So, let’s do a thought experiment – let’s say, starting now, you can only eat burnt biscuits – every day, every meal, for the next year. And then, on the 366th day, I give you chocolate cake.

I’m willing to bet, like your dog, you’d wish you could vomit on command too.

A weak digestive system is the most common reason your dog will vomit on the first week of a fresh raw food diet. Dog’s eat the same meal for an extended period of time have an underdeveloped gut – and lack the proper enzymes, bacteria, and gastric PH level for digesting new foods.

Sometimes also called mono-gut.

So, the first time your dog eats fresh raw food – the gut will work overtime trying to learn how to properly digest it; which, may result in your dog releasing its own escape hatch – and, vomit all over your memory foam pillows.

A moral to this story is to keep your dogs off of any beloved furniture that first week.

That said, mono-gut isn’t the only reason your dog could be throwing up after eating raw food.

Here are a couple of other reasons your dog may be sick:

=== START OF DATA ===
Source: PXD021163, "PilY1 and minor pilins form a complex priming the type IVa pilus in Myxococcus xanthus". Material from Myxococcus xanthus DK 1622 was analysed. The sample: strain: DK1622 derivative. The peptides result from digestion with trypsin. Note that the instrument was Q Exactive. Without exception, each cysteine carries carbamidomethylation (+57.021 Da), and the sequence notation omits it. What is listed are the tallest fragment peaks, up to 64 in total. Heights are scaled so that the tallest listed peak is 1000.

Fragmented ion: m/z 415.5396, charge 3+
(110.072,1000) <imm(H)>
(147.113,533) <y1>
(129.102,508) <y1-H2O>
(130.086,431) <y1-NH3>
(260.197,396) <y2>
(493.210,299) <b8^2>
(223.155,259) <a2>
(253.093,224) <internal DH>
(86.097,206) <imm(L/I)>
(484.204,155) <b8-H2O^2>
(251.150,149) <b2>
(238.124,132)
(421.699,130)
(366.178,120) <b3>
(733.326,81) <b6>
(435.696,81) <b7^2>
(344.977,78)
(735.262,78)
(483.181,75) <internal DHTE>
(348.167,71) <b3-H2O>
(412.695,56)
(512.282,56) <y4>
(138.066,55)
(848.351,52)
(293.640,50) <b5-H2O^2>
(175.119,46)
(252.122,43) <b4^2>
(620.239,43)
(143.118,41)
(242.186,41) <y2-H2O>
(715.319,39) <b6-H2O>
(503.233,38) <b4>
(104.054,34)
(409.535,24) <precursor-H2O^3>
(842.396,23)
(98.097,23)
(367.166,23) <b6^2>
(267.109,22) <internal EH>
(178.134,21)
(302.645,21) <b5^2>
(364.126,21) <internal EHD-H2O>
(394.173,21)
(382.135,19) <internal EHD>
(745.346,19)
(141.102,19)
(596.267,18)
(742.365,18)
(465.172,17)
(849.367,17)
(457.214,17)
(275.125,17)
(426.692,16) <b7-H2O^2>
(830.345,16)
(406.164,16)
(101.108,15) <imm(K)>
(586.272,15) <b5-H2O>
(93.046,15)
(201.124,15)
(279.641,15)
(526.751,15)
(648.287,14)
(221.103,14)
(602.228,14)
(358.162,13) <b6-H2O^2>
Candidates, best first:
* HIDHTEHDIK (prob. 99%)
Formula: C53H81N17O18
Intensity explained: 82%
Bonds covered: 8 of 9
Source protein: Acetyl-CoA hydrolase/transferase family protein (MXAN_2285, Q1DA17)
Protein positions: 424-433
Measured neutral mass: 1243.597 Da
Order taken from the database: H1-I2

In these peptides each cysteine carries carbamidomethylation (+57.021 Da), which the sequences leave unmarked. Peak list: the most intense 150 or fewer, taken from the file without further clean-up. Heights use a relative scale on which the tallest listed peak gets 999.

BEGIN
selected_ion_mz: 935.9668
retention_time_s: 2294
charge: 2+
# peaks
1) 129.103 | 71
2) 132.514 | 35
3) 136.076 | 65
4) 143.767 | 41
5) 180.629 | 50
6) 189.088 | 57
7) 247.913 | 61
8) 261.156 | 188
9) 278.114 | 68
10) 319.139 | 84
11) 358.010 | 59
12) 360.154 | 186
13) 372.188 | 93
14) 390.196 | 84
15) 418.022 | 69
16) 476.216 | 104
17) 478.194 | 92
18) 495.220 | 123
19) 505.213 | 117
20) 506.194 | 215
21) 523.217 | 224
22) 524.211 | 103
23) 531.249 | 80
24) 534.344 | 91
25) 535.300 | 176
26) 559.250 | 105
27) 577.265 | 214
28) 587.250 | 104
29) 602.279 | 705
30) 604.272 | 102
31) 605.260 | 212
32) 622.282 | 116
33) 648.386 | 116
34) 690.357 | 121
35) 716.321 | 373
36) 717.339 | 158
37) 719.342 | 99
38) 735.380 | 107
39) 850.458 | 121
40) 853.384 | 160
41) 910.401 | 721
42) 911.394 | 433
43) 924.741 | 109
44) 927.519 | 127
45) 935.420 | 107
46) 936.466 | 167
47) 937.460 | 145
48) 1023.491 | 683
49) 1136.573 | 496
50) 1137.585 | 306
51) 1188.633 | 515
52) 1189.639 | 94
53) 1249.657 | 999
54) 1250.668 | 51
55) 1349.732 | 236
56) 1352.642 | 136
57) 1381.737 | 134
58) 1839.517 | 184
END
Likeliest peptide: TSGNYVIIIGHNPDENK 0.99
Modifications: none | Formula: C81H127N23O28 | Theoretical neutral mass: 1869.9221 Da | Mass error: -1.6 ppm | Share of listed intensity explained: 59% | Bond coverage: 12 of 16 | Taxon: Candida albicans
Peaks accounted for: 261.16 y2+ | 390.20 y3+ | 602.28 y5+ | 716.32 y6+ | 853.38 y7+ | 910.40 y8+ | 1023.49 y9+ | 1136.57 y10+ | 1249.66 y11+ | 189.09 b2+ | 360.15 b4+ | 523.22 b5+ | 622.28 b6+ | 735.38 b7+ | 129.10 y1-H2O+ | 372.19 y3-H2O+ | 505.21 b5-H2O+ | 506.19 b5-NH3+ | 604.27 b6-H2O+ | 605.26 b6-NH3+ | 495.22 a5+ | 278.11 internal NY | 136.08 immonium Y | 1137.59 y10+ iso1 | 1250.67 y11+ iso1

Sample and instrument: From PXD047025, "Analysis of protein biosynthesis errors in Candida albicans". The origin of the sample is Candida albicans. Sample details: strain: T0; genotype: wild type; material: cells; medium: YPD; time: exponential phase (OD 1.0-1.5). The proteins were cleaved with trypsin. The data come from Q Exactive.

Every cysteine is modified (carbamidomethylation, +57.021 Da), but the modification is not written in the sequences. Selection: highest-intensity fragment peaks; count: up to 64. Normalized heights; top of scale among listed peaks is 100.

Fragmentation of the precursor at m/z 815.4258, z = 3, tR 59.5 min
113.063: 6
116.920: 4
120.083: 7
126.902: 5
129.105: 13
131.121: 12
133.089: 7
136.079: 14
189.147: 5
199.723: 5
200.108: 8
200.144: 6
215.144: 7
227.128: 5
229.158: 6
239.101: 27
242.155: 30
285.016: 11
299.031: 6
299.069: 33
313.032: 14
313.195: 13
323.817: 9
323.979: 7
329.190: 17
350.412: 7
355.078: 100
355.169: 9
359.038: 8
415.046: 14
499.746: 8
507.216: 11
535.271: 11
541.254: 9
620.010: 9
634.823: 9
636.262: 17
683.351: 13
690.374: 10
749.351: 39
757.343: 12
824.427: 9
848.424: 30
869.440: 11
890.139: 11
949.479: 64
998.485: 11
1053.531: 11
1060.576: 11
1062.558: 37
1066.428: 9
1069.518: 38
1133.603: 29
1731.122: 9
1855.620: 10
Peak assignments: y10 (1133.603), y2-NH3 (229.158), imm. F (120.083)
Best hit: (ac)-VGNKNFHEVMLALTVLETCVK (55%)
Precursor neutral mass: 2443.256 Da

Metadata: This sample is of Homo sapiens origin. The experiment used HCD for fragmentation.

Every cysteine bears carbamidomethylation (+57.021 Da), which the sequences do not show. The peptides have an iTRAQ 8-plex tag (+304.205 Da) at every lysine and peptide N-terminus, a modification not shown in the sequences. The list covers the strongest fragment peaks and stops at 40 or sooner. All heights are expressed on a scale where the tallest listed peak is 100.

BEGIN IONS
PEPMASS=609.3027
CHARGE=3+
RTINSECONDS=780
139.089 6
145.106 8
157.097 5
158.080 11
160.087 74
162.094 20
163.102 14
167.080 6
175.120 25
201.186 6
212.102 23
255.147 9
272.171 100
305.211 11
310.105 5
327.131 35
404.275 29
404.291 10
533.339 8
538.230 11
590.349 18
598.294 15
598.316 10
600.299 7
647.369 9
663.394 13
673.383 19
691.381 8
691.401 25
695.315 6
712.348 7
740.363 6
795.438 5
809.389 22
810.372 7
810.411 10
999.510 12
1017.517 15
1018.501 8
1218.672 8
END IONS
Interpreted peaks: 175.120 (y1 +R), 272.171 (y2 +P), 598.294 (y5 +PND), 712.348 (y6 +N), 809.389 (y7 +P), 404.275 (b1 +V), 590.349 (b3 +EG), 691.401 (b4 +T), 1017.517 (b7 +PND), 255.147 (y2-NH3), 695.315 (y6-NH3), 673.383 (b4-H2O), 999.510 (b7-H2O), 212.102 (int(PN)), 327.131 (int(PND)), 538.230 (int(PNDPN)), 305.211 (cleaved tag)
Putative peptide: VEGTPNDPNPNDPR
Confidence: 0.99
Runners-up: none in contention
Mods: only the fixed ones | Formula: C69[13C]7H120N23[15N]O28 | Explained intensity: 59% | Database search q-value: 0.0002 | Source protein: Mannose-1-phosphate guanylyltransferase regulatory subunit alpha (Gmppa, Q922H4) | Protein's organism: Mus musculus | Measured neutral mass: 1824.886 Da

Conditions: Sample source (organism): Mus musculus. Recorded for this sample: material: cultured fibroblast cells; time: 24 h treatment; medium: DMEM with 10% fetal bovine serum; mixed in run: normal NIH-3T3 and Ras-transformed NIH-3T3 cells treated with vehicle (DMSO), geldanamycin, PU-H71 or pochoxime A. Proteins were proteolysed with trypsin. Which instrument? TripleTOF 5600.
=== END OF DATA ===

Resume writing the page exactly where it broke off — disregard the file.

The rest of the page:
1 – Your dog isn’t vomiting, but rather regurgitating food

I know it seems like splitting hairs, but there is a big difference. Vomit is when your dog releases the contents of his/her stomach. Regurgitation is when your dog releases the contents of his/her esophagus.

Regurgitation will most commonly happen within minutes of your dog eating. It’s usually an indication your dog is eating too quickly – which, can certainly happen if she/he isn’t familiar with moist food or bones.

The best fix for regurgitation is slowing down their eating speed. I recommend either a) freezing the food before serving or b) stuffing the food into a Kong-like toy (check out Amazon for current pricing).

2 – Your dog has food poisoning

Wolves can eat four-day-old raw meat. Your kibble-fed dog can’t. When you feed raw – especially in the beginning – it is essential the food your serving is fresh; meaning, store the meat you’re using within the next two days in the refrigerator and the rest in the freezer.